A live-hand Muppet is one of the the three common types of Muppets, the others being the Full-Bodied Muppet and the Hand-Rod Muppet. The hands for these puppets are actually gloves, which the puppeteer puts his or her less dominant hand into. This way, the puppet is able to manipulate objects, like picking things up or playing a piano. These puppets tend to be large to stay in proportion with the large human-sized hands.
Since the lead puppeteer has one hand in the head and the other hand in one of the puppet's arms, another puppeteer is usually used to operate the other hand (or sometimes both, in more complicated scenes). The term for this is right-handing. This is usually done by the newest performers, and tends to be a difficult task. Because most Muppets only have four fingers, the puppeteer places the pinky and ring finger into the puppet's pinky finger. Examples of this type of puppet are Cookie Monster, Fozzie Bear, Ernie, The Swedish Chef, Rowlf the Dog, Dr. Bunsen Honeydew, Beaker, Large Marvin Fraggle, and many others. This includes Sesame Street characters made out of the Large Lavender Live Hand Anything Muppet pattern, such as Count von Count, The Amazing Mumford, Forgetful Jones, and Harvey Kneeslapper.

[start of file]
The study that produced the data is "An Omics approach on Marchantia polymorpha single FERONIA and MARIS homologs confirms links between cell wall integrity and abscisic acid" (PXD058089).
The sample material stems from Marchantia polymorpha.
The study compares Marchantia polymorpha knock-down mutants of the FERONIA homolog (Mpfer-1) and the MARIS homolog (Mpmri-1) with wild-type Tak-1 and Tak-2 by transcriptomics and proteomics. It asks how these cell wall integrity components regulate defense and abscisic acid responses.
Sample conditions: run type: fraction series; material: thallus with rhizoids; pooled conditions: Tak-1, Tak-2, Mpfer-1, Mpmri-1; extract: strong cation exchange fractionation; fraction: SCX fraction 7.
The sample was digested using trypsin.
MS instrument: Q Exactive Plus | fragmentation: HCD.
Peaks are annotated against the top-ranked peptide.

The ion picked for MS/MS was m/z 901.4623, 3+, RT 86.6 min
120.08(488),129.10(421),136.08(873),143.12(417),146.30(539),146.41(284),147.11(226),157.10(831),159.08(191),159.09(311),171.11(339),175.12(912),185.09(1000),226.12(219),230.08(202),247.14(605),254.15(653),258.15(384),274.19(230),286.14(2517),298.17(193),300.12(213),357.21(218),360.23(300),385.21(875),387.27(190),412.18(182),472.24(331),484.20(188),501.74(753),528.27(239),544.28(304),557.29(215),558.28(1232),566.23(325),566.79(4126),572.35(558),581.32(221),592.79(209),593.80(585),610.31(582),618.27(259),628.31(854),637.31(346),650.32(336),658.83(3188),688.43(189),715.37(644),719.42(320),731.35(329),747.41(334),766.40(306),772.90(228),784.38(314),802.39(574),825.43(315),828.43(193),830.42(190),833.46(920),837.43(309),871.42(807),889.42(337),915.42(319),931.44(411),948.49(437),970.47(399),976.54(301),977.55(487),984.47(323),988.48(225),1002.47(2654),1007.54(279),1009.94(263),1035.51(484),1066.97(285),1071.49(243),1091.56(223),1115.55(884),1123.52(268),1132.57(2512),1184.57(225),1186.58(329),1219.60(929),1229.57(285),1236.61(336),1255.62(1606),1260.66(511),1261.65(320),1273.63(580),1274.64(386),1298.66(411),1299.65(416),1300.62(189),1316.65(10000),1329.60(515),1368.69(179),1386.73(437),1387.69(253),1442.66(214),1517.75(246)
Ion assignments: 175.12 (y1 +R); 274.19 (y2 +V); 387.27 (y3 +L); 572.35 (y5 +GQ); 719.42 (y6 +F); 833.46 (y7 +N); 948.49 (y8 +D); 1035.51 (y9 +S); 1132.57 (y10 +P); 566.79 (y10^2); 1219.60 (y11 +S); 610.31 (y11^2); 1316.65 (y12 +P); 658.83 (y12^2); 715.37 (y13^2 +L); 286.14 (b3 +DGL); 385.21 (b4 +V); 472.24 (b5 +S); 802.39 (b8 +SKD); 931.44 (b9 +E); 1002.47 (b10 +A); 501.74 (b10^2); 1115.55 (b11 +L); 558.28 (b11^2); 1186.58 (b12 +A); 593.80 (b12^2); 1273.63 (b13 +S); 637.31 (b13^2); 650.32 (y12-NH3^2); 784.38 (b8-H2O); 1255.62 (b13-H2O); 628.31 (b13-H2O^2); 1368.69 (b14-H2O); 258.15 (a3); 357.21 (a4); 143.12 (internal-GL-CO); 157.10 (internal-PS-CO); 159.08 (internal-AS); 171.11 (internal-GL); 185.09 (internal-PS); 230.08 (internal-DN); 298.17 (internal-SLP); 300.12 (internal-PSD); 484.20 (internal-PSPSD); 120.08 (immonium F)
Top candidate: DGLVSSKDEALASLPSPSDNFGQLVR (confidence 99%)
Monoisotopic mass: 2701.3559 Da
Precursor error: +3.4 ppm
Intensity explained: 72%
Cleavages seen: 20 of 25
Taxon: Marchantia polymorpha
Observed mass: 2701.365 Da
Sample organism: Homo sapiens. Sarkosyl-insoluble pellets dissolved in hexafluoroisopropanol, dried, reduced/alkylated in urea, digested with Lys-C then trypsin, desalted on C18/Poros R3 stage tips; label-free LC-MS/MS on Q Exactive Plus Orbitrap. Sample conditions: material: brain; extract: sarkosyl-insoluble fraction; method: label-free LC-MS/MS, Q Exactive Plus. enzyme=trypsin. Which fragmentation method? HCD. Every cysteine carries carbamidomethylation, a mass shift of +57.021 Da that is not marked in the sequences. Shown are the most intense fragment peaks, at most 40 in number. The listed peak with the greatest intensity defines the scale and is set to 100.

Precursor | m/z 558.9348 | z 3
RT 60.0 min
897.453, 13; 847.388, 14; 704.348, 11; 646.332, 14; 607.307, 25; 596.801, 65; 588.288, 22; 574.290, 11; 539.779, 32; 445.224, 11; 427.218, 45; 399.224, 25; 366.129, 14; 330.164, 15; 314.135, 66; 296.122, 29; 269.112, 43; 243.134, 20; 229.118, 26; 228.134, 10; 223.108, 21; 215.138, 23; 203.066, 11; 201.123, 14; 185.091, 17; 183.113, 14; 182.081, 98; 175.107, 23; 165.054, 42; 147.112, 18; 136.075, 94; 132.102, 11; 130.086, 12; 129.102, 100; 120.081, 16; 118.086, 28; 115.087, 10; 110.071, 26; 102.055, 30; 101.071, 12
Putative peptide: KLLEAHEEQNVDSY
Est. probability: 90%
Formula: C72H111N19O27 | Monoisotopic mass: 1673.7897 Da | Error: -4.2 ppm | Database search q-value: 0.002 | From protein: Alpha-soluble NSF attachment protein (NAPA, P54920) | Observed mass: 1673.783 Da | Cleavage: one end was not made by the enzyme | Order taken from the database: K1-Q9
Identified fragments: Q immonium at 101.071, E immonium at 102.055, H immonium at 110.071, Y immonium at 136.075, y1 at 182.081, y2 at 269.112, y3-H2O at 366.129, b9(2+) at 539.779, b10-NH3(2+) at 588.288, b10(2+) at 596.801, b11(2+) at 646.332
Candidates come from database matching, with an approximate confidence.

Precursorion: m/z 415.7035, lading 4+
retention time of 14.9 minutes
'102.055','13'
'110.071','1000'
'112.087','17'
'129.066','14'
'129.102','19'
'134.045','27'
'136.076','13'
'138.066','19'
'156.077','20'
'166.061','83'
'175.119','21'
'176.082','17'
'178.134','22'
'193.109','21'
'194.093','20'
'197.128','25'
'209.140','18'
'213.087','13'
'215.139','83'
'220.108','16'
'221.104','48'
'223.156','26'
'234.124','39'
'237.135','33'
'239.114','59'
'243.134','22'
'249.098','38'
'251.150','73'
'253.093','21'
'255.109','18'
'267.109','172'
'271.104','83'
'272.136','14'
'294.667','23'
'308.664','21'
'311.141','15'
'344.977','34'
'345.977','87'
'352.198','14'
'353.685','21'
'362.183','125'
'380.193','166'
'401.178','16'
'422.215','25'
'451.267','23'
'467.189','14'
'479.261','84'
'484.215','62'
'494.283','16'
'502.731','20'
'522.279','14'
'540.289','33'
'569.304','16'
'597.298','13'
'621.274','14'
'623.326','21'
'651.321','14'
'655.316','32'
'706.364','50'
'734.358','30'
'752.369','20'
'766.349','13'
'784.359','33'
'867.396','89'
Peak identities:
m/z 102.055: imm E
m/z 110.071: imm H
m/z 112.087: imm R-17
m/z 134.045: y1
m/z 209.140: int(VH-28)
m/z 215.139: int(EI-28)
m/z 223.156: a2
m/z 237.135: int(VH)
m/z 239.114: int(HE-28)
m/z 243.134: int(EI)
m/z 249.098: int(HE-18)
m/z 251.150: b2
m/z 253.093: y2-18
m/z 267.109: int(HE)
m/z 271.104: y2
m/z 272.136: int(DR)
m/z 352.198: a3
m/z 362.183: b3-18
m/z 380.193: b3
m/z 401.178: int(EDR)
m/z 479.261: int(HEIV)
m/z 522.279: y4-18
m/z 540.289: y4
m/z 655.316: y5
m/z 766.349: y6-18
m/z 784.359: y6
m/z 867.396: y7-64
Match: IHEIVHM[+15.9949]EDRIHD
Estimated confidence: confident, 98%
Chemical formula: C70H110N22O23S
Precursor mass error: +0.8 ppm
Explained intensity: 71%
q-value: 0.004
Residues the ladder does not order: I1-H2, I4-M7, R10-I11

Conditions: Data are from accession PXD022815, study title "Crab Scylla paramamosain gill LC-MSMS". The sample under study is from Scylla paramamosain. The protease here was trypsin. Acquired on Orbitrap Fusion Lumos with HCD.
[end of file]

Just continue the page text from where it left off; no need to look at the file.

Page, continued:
|“||The puppet style was a departure from the hand and rod puppets Jim had been using – Onky had “live-hands” meaning the puppeteer put his hand in the puppet’s glove-like hand, enabling the character to easily pick up things (like the product being advertised) and give a more realistic performance. While Onky’s arms were short and almost flipper-like, making for an awkward kind of movement, later in the year, Jim and his new collaborator Don Sahlin created a live-hand puppet that was extremely expressive: Rowlf the Dog.||”|
Since the principal puppeteer often has their right arm in the puppet's head, they will use their left hand to manipulate the puppet's left arm. As such, a second puppeteer is needed to perform the puppet's right hand. Many Muppet performers get their start "right-handing" characters.
In some cases, where both hands need to work in more complex coordination the primary performer will puppeteer the head while the assisting performer will perform both hands (cases of this include The Swedish Chef or characters such as Rowlf the Dog or Dr. Teeth playing the piano).